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In the aftermath of Russia’s recognition of the non-governmental controlled areas of Donetsk and Luhansk, followed a few days later by the invasion of Russian military forces in Ukraine, the international community has responded with the imposition of an unprecedented package of sanctions and restrictions against Russia, that appear not to have been yet exhausted. On Friday 8th April 2022, the European Council imposed the 5th package of economic and individual sanctions against Russia, with the aim being, as per the EU Council’s press release of the same date, “to reinforce pressure on the Russian government and economy, and to limit the Kremlin’s resources for the aggression”.
At the time of writing this publication, further restrictive measures and designations are expected to be announced soon by the European Union. On 4th May 2022, the President of the European Commission, Mrs Ursula von der Leyen, in her speech at the EP Plenary, gave an overview of the further sanctions the EU is oriented to impose against Russia, in response to its invasion in Ukraine. Such measures include addition of further individuals in the sanctions list, removing Sberbank and 2 other major banks from SWIFT, banning three big Russian state-owned broadcasters from EU airwaves and complete import ban on Russian oil. In addition, Mrs von der Leyen, stated that “the Kremlin relies on accountants, consultants and spin doctors from Europe. And this will now stop.” It is therefore expected that further measures prohibiting the provision of services to Russian nationals and entities will be imposed. It is worth noting that the US has already announced on 8th May 2022 further sanctions against Russia, that mirror to a large extent the above announcements on EU level.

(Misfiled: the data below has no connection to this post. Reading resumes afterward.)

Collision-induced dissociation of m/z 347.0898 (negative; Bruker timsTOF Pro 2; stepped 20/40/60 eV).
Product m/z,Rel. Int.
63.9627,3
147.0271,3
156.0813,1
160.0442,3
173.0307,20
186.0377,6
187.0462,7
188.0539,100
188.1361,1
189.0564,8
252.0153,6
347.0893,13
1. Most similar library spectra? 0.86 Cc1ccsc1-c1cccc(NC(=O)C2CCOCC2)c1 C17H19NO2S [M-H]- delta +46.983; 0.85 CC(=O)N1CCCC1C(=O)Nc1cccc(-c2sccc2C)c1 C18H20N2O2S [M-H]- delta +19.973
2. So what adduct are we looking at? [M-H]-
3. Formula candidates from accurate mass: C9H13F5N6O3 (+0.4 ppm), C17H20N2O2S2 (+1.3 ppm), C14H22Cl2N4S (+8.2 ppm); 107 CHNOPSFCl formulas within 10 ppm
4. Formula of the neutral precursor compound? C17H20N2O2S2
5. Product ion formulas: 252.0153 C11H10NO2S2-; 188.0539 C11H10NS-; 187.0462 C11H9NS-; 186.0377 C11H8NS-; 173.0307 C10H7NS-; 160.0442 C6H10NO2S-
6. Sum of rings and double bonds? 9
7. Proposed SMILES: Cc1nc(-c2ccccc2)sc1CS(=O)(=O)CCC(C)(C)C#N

Cyprus, being a member of the European Union, as well as nationals of Cyprus and legal entities registered under the laws of Cyprus, are bound by the provisions of the relevant EU Regulations imposing restrictive measures against Russian individuals, entities and assets. Also, as member of the United Nations, Cyprus has an obligation to enforce international sanctions by a relevant decision/resolution adopted by the United Nations Security Council. Finally, it is noted that although not bound by the restrictions imposed by the US and UK, Cyprus professionals closely monitor any sanctions imposed and honour such restrictions.
Overview of currently applicable EU sanctions on Russia
Following the adoption of the fifth package of sanctions on 8 April 2022, the current applicable sanctions, by virtue of Council Regulation (EU) No. 833/2014 (as amended), Council Regulation (EU) No. 269/2014 (as amended), Council Regulation (EU) No. 692/2014 (as amended) and Council Regulation (EU) No. 2022/263, are as follows.
It is evident from the above overview that the scope of the current EU sanctions on Russia is far reaching and professionals have a taunting task to stay ahead and have a good understanding of the sanctions so as to be able to comply during the provision of relevant services.
We will consider some of these challenges in the present publication, that are of particular importance to professionals in Cyprus, providing legal, corporate or other services to Russian nationals and entities of Russian interests, whether listed in the relevant annexes of the above EU Regulations or not.
Presumption of Ownership and Control
With regards to the provisions of the relevant EU Regulations, one particular challenge that EU market operators are facing is in relation to their scope of application. As a general rule, EU sanctions target only the individuals and entities listed in the annexes of the relevant Regulations. However, a presumption is being applied by the EU that if the listed person is deemed to own or control a legal person or entity, it can be presumed that the control also extents to the assets of that legal person or entity (and to its subsidiaries) and that any funds or economic resources made available to that legal person or entity (or to its subsidiaries) would reach the listed person. Thus, the assets of the legal person or entity (and of its subsidiaries) are also frozen within the EU and the prohibitions of the relevant Regulations apply to it.